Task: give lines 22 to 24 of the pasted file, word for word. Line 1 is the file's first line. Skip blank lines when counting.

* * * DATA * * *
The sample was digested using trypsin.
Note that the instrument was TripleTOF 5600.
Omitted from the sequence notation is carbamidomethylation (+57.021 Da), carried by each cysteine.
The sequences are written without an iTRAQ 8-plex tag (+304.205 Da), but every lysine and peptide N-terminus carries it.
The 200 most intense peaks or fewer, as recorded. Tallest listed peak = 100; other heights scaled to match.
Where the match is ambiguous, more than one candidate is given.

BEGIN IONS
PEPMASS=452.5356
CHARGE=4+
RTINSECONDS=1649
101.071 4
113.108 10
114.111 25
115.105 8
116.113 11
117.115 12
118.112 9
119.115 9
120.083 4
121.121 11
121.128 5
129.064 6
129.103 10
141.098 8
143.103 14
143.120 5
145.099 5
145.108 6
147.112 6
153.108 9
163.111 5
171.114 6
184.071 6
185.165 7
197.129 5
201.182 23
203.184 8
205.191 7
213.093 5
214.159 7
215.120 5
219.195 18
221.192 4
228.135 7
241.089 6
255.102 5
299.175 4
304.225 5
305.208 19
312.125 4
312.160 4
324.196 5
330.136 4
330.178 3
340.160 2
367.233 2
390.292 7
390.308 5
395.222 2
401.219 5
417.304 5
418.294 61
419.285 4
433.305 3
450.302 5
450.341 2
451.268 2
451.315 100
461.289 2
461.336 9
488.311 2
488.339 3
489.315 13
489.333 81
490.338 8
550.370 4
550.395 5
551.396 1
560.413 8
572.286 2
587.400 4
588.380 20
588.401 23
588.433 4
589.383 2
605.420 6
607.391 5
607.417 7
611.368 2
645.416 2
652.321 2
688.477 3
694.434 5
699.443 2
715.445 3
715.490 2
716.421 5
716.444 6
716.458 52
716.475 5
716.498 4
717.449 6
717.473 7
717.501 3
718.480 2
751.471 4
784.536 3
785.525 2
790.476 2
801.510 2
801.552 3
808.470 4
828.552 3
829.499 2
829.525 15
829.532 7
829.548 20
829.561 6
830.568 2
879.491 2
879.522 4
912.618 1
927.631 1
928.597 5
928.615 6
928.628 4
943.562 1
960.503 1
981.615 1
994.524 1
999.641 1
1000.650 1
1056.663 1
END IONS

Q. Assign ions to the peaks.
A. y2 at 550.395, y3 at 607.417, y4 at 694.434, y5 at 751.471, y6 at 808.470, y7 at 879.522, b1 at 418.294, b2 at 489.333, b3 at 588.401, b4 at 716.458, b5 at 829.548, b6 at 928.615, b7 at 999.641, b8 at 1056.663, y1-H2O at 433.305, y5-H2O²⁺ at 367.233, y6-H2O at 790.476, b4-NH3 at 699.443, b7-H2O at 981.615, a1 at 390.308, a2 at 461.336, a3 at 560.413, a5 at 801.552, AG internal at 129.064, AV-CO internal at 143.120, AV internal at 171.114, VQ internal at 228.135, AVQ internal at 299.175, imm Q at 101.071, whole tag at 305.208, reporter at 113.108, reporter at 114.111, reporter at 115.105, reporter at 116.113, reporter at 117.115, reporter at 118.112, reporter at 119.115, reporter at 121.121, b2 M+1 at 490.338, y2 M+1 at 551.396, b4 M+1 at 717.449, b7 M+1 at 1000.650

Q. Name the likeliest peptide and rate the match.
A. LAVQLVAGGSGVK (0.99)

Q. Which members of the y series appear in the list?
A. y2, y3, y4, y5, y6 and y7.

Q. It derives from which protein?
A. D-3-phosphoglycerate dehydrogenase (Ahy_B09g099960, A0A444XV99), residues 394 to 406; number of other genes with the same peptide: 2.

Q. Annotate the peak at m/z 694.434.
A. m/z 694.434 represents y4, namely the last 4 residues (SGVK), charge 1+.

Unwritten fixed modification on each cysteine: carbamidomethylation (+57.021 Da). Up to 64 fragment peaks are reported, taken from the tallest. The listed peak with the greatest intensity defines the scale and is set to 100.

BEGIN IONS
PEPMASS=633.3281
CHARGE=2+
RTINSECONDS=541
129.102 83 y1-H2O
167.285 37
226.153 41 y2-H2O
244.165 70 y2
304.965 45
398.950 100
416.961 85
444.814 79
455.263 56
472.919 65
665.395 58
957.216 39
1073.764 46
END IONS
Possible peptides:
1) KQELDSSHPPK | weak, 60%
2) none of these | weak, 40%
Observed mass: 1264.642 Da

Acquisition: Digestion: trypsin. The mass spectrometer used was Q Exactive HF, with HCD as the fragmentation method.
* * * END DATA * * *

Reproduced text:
129.064 6
129.103 10
141.098 8